Category: Boy Names
By Linda Rosenkrantz
Back in the 1930s and 40s, girls’ names ending in the feminissima French suffix “ette” were the cat’s pajamas. There were glamorous movie stars named Claudette, Paulette and Jeanette, and lots of little girls dubbed Annette and Nanette. But now a funny thing has happened on the way to the nursery: the final ‘e’ has disappeared and suddenly ‘ett’ is one of the hottest endings for boys.
In the recently released list of top names on Nameberry so far this year, there were three two-syllable ‘ett’ boys in the Top 45—Emmett, Everett and Beckett, while also high up on the national list were Bennett, Garrett and Barrett—and if you throw in the single syllable Jett, Rhett and Brett, and sharing the double ‘t’ Wyatt and Elliott, you’ve got the makings of a full soccer team.
We have six kids–four girls and two boys. And while they are all different, most of them also have several common personality traits. They are mostly friendly, loving, even-tempered and overall agreeable. Most of them have relatively common names. They are : Juliette (Jules), Bella, Mia, Leo and Norah.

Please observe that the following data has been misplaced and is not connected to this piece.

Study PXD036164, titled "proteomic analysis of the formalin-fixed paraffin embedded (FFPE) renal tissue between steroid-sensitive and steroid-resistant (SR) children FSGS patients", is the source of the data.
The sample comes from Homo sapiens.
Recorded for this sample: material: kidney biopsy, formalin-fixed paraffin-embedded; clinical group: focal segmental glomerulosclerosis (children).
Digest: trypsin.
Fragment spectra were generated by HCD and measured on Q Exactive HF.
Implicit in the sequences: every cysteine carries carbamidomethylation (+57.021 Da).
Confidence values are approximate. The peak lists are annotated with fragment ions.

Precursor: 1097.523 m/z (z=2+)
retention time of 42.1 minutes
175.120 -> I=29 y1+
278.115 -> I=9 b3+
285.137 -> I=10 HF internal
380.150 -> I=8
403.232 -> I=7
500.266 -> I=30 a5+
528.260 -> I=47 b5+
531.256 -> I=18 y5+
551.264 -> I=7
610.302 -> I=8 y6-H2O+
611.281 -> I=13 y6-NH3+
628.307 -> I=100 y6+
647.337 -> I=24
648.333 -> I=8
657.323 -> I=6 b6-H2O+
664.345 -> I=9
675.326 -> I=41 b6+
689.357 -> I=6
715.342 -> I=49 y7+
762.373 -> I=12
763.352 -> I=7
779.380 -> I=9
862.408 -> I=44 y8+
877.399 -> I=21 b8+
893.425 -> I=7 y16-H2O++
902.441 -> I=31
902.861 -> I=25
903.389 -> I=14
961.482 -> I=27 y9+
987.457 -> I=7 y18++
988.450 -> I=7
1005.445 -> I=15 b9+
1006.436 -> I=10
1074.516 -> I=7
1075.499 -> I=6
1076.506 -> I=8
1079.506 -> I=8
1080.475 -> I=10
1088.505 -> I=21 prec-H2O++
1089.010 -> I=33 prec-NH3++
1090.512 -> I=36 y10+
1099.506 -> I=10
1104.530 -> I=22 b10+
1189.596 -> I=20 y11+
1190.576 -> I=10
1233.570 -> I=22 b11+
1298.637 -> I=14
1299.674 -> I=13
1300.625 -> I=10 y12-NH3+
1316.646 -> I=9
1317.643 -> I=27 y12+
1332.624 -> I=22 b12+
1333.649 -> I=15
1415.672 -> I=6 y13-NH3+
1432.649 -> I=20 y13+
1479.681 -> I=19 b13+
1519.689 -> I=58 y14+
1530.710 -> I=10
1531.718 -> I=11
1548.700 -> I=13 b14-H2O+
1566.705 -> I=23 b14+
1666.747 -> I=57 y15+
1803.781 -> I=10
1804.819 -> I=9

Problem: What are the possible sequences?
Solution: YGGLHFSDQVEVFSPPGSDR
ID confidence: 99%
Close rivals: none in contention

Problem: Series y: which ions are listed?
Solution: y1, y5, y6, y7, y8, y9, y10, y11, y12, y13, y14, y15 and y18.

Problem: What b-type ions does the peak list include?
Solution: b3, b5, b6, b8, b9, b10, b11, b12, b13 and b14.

If you can dream—and not make dreams your master;
If you can think—and not make thoughts your aim;
If you can meet with Triumph and Disaster
And treat those two imposters just the same….
Yours is the Earth and everything that’s in it,
And—which is more—you’ll be a Man, my son!
I like to think that if Rudyard Kipling had provided some baby-naming insight from beyond the grave, he would have added a stanza to his poem “If” saying something like, “If you can name your baby Rudyard, you’re going to get asked a lot of questions.”
If you’re like me, your favorite baby names are ones that peaked at least 100 years ago. But I always seem to have an easier time finding great “century names” for girls than boys. (When we named our kids, my female list was much longer than my male one.)
So I was excited to discover a rich source of vintage boys’ names: the early auto industry.
Automobile pioneers were active in the late 1800s and early 1900s, which means they have fabulous names. (There’s not much in the way of girls’ choices here, but we can all take solace in the fact that the auto industry is less sexist than it used to be. America‘s largest automaker, General Motors, is currently run by a woman.)